US v. Karen Kimble (4th Cir, filed 5/2/17): Search and Seizure Issue– Agents Empowered to Take Cash If Reasonable Agent Would Have Thought It Covered by the Warrant (and even when the Agents thought it related to crime beyond the scope of the warrant).

May 11th, 2017
Elizabeth Franklin-Best

This is a really interesting search issue, in my opinion, and confirms that hard cases sometimes make for bad law. I don’t think I agree with this decision, frankly, although it’s easy to see how the Court would not be inclined to suppress the fruits of this search.

Kimble was convicted after a bench trial during which the Government proved that she committed a number of schemes involving tax and visa application fraud, and aggravated identity theft.  Here’s how the series of events unfolded:  In 2007, Kimble participated in an immigration scheme with Tamim Mamah, a native of Ghana.  Mamah earlier attempted to get a green card by way of a fraudulent marriage.  When that didn’t work, Kimble filed, under the former wife’s name, for a divorce from Mamah. Then Kimble submitted a new green card application on Mamah’s behalf, using a marriage certificate listing herself as Mamah’s wife. During that same time frame, she also committed perjury when Mamah’s brother was charged in connection with heroin distribution.  She took the stand in that trial and essentially testified to facts she claimed she witnessed while in Africa. Only, she was not in Africa during that relevant time frame.  Then, Kimble offered herself as a tax preparer. She prepared taxes, but she inflated numbers, gave her clients different returns, and pocketed the difference to the total of $222,000 of skimmed monies. Very naughty behavior.

In July 2011, the Department of Homeland Security obtained a search warrant in connection with its investigation into Kimble’s marriage and immigration fraud and perjury.  In its affidavit, it asserted probable cause to believe her home contained evidence of perjury, marriage and immigration fraud, and false statements.  An attachment to that warrant stated that the search would enable the government to seize “[a]ny and all records and documents relating to the travel of [Defendant] to Ghana in 2006 including but not limited to… documents, correspondence, notes, statements, receipts or other records that reference or indicate fraudulent activity and items evidencing the obtaining, secretly, transferring, concealment and or expenditure illegal proceeds and currency to include cash.”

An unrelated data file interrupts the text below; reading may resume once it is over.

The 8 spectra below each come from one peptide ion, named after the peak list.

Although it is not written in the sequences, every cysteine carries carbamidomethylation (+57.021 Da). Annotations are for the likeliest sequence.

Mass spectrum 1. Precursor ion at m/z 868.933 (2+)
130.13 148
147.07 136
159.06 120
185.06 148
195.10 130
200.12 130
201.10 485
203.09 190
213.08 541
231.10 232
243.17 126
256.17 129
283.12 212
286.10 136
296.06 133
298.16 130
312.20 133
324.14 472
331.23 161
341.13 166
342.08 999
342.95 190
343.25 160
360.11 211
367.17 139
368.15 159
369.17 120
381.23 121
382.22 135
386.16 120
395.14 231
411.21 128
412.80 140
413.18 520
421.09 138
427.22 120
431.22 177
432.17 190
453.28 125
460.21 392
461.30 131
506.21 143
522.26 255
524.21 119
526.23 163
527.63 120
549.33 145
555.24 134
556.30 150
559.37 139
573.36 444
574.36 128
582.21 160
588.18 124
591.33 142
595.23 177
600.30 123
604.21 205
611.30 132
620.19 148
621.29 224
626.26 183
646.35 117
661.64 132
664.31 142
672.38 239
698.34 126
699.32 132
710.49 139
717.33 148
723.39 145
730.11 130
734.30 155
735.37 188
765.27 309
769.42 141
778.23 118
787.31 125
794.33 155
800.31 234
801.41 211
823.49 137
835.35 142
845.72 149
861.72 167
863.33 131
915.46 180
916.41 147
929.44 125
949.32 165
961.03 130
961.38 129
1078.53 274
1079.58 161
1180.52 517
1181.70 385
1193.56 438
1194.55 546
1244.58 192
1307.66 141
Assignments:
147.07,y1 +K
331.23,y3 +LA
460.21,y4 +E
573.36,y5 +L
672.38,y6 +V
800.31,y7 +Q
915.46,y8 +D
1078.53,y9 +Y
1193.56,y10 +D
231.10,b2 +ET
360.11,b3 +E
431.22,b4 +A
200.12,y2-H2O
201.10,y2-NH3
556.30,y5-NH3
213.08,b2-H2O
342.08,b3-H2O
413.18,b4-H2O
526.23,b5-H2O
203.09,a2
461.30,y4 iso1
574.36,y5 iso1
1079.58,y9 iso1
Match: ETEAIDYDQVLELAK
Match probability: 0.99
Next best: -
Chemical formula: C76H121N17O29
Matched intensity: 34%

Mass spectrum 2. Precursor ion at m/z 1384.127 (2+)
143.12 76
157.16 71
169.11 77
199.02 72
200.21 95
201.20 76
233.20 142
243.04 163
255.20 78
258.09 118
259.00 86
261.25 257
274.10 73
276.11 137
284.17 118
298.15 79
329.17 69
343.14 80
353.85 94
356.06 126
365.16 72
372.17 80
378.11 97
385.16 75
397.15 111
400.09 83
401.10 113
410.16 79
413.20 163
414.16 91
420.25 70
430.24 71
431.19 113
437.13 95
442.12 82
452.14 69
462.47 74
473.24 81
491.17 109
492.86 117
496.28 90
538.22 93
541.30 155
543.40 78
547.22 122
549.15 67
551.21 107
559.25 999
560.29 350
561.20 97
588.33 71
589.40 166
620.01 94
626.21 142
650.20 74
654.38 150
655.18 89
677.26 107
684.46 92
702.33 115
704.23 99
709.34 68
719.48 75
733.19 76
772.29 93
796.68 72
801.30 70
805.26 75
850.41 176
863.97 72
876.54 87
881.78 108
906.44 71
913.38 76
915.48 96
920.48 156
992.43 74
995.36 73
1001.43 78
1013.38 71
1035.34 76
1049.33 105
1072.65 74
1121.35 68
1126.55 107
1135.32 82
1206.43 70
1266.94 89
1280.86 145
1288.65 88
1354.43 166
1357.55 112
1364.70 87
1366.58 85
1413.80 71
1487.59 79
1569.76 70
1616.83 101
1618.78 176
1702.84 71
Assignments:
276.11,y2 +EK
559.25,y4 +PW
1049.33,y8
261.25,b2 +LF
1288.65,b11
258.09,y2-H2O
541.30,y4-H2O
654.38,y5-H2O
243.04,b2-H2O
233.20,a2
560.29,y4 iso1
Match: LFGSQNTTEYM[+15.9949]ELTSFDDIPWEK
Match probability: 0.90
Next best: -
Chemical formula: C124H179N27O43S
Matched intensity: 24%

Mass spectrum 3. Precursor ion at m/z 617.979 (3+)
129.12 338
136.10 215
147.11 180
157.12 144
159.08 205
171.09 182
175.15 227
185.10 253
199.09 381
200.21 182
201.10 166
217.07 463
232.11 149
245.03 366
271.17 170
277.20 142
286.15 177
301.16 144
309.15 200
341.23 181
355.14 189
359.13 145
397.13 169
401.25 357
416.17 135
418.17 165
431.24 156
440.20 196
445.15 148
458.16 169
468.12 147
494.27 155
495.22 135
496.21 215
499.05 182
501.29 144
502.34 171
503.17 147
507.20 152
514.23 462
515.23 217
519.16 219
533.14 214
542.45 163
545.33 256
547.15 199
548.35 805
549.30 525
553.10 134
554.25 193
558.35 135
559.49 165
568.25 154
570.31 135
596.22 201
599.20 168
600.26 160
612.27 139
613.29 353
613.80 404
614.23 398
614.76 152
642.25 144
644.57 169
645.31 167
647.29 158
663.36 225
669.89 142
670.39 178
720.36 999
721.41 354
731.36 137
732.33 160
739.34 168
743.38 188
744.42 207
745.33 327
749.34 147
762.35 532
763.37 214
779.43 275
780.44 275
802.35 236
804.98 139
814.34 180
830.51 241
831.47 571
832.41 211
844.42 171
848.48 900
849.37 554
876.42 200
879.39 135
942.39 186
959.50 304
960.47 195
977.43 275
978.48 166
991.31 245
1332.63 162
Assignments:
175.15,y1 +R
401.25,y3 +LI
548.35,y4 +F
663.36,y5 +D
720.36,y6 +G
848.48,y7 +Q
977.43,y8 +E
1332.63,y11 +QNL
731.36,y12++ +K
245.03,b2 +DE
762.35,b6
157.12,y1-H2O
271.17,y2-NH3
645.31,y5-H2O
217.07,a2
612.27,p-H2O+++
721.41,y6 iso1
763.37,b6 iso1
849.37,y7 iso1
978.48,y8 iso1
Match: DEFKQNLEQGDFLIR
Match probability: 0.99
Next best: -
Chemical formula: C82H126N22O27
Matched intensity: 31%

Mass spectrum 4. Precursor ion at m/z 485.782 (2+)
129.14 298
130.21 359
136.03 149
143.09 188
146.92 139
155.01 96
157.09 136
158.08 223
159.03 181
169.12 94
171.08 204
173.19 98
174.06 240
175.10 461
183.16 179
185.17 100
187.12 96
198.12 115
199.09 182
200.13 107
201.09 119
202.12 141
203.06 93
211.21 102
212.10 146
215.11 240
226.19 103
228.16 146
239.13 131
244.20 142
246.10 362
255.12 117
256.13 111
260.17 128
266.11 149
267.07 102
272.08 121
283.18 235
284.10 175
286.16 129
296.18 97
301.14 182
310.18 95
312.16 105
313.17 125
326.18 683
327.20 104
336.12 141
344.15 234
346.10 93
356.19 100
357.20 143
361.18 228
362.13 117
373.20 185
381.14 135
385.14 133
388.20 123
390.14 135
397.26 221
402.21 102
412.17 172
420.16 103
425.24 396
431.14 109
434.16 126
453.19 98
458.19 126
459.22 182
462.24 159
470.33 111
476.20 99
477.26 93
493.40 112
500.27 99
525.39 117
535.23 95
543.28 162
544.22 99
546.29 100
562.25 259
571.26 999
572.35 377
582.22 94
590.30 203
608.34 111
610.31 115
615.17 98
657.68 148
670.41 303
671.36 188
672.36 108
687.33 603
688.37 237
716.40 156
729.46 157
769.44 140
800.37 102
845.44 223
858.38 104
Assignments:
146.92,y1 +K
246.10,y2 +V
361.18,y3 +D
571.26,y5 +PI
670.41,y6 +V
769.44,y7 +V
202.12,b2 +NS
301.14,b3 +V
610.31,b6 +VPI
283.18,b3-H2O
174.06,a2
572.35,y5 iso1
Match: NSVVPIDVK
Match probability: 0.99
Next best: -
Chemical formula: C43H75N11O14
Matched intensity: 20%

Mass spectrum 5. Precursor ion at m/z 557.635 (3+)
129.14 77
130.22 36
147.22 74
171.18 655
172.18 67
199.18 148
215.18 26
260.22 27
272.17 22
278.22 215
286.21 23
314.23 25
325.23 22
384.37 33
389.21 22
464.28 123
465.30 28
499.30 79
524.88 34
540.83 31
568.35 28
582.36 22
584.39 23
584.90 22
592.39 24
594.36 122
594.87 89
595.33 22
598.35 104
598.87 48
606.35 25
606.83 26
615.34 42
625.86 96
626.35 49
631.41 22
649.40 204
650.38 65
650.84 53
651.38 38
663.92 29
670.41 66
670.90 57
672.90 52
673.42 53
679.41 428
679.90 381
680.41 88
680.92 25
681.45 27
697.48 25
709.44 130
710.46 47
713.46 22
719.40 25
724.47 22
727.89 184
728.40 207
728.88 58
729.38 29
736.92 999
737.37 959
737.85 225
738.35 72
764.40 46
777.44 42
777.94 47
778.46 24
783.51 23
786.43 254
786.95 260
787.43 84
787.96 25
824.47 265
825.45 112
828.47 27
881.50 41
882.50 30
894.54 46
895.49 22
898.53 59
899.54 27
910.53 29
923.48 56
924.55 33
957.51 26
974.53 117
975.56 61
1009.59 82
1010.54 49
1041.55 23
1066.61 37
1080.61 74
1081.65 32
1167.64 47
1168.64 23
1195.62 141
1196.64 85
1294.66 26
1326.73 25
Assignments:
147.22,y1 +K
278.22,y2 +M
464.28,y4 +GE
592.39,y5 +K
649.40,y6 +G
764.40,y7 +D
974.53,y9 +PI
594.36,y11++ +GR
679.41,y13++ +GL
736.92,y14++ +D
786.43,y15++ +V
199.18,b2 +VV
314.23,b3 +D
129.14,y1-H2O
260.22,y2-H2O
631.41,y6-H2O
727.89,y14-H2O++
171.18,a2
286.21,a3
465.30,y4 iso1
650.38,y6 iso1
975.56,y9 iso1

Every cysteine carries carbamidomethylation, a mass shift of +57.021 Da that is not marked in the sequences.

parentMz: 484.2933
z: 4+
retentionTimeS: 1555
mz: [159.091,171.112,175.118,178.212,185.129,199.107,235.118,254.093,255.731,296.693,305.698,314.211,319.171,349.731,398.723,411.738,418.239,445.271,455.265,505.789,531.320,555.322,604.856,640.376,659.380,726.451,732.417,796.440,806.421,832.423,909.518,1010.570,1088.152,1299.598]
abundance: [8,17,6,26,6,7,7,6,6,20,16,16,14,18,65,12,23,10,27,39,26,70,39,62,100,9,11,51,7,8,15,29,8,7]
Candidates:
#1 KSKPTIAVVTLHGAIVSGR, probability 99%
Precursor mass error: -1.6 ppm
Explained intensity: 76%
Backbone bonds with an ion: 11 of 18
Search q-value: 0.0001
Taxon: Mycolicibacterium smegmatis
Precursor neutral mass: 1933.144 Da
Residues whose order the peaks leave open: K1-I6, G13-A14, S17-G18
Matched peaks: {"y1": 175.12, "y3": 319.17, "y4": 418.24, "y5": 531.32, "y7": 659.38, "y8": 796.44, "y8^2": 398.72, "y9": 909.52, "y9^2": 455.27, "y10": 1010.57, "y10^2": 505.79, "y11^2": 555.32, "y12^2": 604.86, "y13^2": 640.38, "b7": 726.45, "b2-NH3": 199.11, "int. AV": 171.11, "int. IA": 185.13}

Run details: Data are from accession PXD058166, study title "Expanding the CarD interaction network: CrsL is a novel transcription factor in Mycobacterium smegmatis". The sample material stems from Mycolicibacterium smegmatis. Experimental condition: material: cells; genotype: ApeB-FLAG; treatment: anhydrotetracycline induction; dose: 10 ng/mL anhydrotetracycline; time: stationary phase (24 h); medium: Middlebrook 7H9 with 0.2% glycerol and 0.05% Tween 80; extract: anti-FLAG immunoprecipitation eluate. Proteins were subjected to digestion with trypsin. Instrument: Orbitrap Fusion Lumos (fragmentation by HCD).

The agents executed a search warrant on July 29, 2011. At the beginning of the search, the agents asked Kimbel if she had any valuables in the house. She told him that she had some cash in a laundry basket. The agents searched the basket and found $41,000. When the agents asked her about the source of the funds, she told them that the money did not belong to her and that she had received the money from a stranger about a week earlier and that she was holding it for her husband. The officers were aware that her husband had been detained on a narcotics distribution charge, and so they took the money on suspicion that it derived from illegal drug activity.

Several months later Kimbel filed a claim to recover the seized funds. This time she told the officers that the money was proceeds of an insurance claim she filed after her home was damaged in a fire. Based on her changing account of the source of the funds, investigators subpoenaed her bank records in an attempt to confirm the source of the seized funds.  Once they reviewed those records, they found the numerous deposits from the IRS which they later figured out were the inflated refunds from her tax scheme.  In other words, they discovered her tax fraud, about which, until then, they had been unaware.